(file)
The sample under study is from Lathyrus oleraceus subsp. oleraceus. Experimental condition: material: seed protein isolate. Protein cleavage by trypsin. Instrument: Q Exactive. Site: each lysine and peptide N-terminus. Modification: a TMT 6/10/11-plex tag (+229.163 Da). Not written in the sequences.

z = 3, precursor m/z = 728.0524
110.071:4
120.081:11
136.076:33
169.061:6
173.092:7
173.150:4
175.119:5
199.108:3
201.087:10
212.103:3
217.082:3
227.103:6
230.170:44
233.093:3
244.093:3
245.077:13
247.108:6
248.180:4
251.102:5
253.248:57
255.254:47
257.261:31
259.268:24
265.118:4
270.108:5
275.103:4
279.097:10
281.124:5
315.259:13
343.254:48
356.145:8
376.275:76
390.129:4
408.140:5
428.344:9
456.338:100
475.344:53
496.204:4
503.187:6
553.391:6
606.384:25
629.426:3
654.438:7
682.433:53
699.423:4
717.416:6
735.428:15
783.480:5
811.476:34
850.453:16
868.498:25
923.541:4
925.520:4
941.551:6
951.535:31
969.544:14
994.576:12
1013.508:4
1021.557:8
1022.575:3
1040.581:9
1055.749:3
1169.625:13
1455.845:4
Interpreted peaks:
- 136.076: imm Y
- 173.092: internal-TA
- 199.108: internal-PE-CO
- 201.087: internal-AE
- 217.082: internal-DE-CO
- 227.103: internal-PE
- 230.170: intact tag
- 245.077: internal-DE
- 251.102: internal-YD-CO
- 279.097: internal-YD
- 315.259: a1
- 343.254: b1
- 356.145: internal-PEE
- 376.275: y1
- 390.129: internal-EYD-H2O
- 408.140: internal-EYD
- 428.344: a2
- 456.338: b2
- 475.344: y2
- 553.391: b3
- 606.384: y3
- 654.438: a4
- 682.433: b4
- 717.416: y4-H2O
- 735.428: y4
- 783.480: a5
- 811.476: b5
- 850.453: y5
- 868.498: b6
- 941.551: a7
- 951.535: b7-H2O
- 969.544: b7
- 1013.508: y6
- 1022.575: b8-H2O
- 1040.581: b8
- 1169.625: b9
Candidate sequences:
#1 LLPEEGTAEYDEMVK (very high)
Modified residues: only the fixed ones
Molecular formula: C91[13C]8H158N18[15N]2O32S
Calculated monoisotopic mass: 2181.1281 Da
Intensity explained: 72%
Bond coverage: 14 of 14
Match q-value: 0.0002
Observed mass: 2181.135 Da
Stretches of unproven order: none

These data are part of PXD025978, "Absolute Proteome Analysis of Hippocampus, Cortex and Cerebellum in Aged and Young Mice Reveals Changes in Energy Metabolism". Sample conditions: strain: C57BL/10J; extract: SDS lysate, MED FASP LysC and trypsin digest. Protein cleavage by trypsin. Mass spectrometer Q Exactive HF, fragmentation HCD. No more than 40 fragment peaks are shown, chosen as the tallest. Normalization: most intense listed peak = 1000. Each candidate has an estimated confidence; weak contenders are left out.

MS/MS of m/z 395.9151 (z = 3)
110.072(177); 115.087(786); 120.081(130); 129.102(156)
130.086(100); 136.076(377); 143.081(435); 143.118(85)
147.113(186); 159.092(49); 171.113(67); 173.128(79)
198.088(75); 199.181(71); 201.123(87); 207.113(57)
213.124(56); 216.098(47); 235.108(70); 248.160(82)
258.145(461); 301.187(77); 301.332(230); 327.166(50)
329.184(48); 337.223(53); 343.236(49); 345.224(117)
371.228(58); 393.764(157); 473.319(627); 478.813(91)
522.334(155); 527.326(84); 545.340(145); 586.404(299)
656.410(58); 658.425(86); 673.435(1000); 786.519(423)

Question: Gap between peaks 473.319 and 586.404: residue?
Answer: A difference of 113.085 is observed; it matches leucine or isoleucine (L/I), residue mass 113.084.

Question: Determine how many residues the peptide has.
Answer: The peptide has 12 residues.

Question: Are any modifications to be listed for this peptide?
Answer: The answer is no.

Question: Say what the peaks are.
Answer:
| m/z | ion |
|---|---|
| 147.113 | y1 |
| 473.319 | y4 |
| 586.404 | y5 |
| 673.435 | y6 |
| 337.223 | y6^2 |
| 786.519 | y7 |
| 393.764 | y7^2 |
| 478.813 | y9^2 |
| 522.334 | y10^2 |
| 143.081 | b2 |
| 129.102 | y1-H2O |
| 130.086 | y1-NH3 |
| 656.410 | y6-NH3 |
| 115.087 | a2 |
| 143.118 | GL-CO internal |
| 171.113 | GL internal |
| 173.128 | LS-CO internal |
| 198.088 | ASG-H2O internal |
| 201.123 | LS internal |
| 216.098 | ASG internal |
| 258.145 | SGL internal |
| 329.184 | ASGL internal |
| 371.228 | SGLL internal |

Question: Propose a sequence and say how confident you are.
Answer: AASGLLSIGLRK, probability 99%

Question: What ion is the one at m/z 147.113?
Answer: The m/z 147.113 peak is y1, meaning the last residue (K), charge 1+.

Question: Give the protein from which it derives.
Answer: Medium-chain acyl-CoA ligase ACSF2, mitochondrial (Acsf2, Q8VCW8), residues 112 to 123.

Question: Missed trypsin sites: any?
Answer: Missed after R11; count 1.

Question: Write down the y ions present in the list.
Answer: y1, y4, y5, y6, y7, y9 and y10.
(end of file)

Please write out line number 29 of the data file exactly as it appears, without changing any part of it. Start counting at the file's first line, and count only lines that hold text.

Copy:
279.097:10